The men of Yerushalayim were therefore fulfilling the mitzvah
from daybreak until nightfall. A frequently occurring mitzvah
only takes precedence over a non-frequent one if delaying the
latter will not result in its being lost. Here, where the
mitzvah can be fulfilled every moment [and every moment's
delay means missing some of it], there is no need to wait
past the first time it can be done. One should take the
lulav early on and keep it with him for as long as one
I Have Never Been a Man of Words
Rashi (Shemos 4:10) explains, "We learn that
Hakodosh Boruch Hu enticed Moshe for seven days by the
bush to accept His mission . . . the reason for his
reluctance was that he was unwilling assume a greater
position than that of his brother Aharon who was both his
senior and a prophet . . ."
HaRav Boruch Shmuel Deutsch relates: "One Simchas Torah, it
was suggested to our master that since he didn't usually go
to daven in the yeshiva on Simchas Torah, he should
daven in one of the batei knesses in the
yeshiva's proximity. He refused and explained, `I know that
they'll accord me honor there, which is really due to the rov
of the shul'!
This, despite the fact that that rov was not only willing to
forgo his own honor but had actually personally invited our
master to come and daven there."
And Yosef Sustained His Father and Brothers
One of his talmidim relates: "I remember one year when
one of the bochurim who was supposed to have been
among those helping our master to put the sechach on
his succah, arrived in a state of alarm because he was
late. Our master told me that he'd waited for this
bochur and had not completely finished putting up the
sechach, even though other bochurim had wanted
to help him finish, because he thought that this bochur
might arrive late and be upset to see that they had
finished the succah. He therefore left an area for him
to help with. There's a lot to learn from such a story."
And When You Lie Down
HaRav Meir Heisler relates: "Our master once showed us a
difficult piece of Ramban in Bava Kama. The following
day he met me and asked me, `Have you eaten breakfast?' I
told him that I had.
"He asked, `And did you sleep well?'
" `Boruch Hashem,' I replied.
" `Aren't you ashamed to admit it?' he asked in amazement.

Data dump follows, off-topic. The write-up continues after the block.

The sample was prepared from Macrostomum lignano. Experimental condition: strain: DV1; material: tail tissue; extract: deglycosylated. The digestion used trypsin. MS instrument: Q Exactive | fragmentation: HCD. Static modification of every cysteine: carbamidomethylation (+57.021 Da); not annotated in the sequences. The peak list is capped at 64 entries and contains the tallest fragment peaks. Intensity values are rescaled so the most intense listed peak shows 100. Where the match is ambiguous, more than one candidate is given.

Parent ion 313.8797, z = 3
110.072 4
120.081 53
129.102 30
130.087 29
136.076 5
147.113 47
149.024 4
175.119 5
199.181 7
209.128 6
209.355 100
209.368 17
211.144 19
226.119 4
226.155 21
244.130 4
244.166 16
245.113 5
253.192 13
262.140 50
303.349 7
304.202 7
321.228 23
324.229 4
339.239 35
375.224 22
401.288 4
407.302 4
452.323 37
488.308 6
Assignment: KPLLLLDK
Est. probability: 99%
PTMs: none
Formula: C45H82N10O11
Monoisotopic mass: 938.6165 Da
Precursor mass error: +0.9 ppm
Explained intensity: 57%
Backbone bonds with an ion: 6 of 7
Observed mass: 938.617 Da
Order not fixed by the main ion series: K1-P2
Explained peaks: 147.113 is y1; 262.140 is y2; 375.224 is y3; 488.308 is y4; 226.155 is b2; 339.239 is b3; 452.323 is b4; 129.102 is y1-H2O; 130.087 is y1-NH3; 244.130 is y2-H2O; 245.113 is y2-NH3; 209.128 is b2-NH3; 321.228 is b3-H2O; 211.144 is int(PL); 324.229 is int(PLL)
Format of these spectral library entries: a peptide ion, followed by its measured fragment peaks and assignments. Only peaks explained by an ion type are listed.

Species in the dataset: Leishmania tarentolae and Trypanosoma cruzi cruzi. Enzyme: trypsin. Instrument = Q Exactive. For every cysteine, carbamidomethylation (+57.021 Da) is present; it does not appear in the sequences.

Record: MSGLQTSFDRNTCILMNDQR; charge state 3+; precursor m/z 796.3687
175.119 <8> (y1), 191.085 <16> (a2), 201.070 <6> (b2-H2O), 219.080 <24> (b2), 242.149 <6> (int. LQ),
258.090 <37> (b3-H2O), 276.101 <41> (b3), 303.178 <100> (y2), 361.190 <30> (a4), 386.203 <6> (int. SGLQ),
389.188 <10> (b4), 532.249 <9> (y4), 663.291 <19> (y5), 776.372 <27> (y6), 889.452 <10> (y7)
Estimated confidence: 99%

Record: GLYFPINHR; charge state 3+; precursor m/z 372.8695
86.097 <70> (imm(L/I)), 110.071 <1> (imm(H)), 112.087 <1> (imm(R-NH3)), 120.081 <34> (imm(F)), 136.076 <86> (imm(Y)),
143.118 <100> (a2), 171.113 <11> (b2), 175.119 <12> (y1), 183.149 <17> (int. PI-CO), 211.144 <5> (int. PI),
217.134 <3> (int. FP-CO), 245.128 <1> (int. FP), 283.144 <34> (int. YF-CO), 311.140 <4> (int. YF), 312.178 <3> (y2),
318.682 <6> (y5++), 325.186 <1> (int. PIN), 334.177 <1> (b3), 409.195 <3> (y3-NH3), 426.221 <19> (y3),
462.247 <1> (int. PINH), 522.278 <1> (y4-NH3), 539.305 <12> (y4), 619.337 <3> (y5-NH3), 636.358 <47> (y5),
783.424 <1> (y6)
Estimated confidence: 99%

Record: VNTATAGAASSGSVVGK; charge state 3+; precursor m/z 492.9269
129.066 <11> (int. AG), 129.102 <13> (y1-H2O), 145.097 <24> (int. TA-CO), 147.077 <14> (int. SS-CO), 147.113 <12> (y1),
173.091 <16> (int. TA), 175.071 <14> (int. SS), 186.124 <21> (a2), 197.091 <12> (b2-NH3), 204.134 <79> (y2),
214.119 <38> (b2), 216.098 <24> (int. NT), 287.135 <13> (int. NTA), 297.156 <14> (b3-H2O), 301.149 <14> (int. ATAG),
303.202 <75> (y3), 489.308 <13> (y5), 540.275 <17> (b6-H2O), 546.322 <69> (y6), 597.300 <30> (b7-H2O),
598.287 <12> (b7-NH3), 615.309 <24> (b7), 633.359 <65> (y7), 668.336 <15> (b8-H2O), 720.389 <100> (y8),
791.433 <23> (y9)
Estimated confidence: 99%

`Yesterday I showed you a difficult passage of Ramban in
"He told me how many sleepless nights he'd had because of
that question. `And you can sleep well and calmly eat
breakfast . . .?' "
Dwell On it Day and Night
HaRav Eliyahu ben Shlomo relates: "A certain communal matter
once had to be attended to and someone suitable was found for
the job. He was unwilling to accept the task though, unless
our master specifically instructed him to do so. He argued
that if he became involved in it his learning would
"Our master agreed to speak to him and told him, `Listen and
I'll tell you something. While I was teaching in Bnei Brak
and living in Yerushalayim, I used to travel along the old,
narrow, winding road. One day, while we were driving around
some sharp curves, the driver steered towards an abyss while
talking to one of the passengers. Everyone worried about him
taking his attention away from the road and one passenger
rebuked him, `Stop talking and concentrate on your
"The driver replied, `Don't worry, I'm reliable . . .'
"HaRav Shach laughed and said, `If the posuk
(Yehoshua 1:8) instructs us to 'dwell on [Torah] day
and night,' it is testimony that one can be immersed in
learning literally all day and night, without anything else
diverting one's attention. I wouldn't advise you to be
immersed in learning while you drive but with that exception,
you can learn under any circumstances!' And he instructed him
to accept the task."